Ack! This site is moving to tomhorsley.com since Comcast's efforts to improve their world's worst customer service ranking apparently include terminating web hosting for their existing customers.
I often see interviews with members of Congress talking about how hard it is to attend all the committee meeting that are scheduled at the same time as important votes and how tough it is on families to be in Washington all the time instead of back home and the irony of Congress always talking about family values, yet operating in a climate which tends to stress the families of the members to the breaking point. Every time I see another interview like that, I always think of the old joke: Question: "Why are you hitting yourself in the head with that two by four?" Answer: "Because it feels so good when I stop."
It really is time for Congress to stop hitting itself in the head.
We could start with voting. Today votes are scheduled, sometimes well in advance, sometimes suddenly to catch the public or the opposition off guard, but in either case the votes are held in a (usually) 15 minute period of time, and members have to physically come to the floor to cast their vote in that time period. The scheduling of votes on particular pieces of legislation is one of the points that causes great quantities of partisan bickering, and the ability to keep legislation from even reaching the floor is a power which is often the subject of abuse. The 15 minute limit causes great schedule pressure. If you think about it, there is no useful purpose to either of them.
Why not let any member of Congress vote on any piece of legislation anytime? If a bill collects enough votes over a period of a week to pass, then it passes. If it collects enough opposition in a week, then it fails, and if it doesn't get enough votes to even be considered, then it just sits there until its week comes along, or the end of the term finally kills it. No one can claim they couldn't get their bill voted on, but no one is obligated to vote on any bill (especially if there have been no hearings or reports on the bill). There are these wonderful things called "electrons" that Ben Franklin discovered which we can now employ to send votes in from anywhere in the world, or even the near solar system. There is no reason members of Congress need to be physically present to vote. Encryption systems and audits can insure that votes are valid without the need for a warm body on the floor.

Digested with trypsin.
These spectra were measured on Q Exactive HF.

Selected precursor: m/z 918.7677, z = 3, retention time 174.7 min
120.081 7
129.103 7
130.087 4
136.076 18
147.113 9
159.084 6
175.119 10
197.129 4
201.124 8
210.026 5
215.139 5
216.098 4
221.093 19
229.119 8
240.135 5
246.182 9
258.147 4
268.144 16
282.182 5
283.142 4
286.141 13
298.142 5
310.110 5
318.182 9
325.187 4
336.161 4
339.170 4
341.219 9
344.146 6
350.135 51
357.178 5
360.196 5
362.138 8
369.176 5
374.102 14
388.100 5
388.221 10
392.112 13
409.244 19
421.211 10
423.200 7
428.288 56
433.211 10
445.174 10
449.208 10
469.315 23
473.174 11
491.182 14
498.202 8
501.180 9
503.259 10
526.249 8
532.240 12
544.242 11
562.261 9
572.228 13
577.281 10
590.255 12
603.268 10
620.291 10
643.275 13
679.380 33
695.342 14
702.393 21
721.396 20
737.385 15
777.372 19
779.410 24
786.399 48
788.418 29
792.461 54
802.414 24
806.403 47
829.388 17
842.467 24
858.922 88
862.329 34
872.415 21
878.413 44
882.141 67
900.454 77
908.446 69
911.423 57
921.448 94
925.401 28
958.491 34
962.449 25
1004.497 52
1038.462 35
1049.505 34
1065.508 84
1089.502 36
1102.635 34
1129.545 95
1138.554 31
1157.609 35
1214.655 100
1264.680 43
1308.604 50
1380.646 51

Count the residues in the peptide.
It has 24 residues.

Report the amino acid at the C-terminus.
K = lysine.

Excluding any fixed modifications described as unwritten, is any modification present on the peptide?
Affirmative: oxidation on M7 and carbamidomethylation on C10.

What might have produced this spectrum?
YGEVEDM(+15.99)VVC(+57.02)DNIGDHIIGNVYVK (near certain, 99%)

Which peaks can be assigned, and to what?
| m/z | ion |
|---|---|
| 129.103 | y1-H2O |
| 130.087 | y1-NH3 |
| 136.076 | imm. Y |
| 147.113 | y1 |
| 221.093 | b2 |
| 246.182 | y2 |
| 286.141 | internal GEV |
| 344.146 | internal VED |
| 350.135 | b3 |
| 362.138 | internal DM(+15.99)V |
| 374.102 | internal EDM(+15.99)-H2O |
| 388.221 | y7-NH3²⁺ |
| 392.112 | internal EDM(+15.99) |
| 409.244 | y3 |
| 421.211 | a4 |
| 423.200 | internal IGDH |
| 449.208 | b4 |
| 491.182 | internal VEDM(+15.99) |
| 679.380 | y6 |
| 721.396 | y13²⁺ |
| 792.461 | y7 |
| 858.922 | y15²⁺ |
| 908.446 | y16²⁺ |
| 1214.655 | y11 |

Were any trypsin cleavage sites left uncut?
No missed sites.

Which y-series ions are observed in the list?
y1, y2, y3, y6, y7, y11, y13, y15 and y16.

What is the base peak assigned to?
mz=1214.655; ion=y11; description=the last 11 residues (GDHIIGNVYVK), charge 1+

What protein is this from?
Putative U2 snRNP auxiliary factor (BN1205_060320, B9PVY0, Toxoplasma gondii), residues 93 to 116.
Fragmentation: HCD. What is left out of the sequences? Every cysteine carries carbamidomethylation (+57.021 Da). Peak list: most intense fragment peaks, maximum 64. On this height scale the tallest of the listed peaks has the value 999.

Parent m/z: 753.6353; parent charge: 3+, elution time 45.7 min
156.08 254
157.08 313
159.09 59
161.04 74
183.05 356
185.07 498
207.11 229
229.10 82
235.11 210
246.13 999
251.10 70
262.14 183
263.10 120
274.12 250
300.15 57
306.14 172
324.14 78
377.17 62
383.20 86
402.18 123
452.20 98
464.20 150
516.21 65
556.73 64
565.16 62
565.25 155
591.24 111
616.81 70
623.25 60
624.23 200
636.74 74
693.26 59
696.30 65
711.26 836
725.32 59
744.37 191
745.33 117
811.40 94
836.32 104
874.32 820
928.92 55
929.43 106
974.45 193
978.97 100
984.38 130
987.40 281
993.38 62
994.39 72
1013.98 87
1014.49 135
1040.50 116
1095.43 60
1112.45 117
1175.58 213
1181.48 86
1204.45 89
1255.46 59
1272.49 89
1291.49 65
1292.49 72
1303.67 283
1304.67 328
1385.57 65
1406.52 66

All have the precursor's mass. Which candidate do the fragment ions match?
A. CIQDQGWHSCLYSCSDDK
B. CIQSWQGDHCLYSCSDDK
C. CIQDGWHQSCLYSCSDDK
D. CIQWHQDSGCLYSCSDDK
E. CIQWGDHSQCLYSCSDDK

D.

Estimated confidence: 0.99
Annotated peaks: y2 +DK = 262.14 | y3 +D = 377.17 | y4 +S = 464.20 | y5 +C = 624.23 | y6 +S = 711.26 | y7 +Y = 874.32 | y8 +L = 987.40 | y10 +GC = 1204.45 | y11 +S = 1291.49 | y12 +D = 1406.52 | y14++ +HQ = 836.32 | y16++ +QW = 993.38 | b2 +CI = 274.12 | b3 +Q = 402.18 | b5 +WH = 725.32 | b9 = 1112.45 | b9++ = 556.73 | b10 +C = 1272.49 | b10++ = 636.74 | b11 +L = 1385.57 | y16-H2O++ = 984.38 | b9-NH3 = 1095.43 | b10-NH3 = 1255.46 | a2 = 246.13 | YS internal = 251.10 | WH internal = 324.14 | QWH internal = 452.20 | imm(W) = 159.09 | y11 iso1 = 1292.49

Speaking of electrons, they can also be employed in other forms of remote communication. If Congress really wants to be closer to their families and constituents, there is no reason they shouldn't build a telecommuting center in each of the 435 districts, and a couple of extra centers in each state and simply spend 90 or 95 percent of their time back in their home districts. They could live and work with real constituents around them, and being scattered all over the country, would not be nearly as convenient a target for the concentration of lobbyists in Washington.
Finally, lets talk about the committee structure. Everyone always says there are too many committees, but everyone wants a chance to be a committee chair, so nobody ever changes anything. It is possible, however, to change things completely and still give everyone a fair shot. Instead of trying to design the kind of fixed grouping of committees we have today, there should be no fixed committee structure at all. Instead of having a dozen committees bickering about who ought to be in charge of some piece of legislation, and making things even worse by giving them all authority, the committee structure should form around the legislation. Each bill should get its own committee, formed for the exclusive purpose of holding hearing and crafting that one bill. When the bill is voted on, the committee dissolves, and its members show up on new committees. By limiting the number of committees each member can be on at one time, you limit the number of possible schedule conflicts. By forming the committees dynamically for short periods of time, with different members taking turns as chair, you distribute the authority much more evenly over all the members instead of giving chairmen the ability to build vast seniority and accumulate an empire over the years.
These are just the best of my common sense ways to make Washington work. Naturally, when you combine these reforms, with the Government By Performance changes (which would drastically reduce the amount of work Congress has to do), and you get a government that works much better.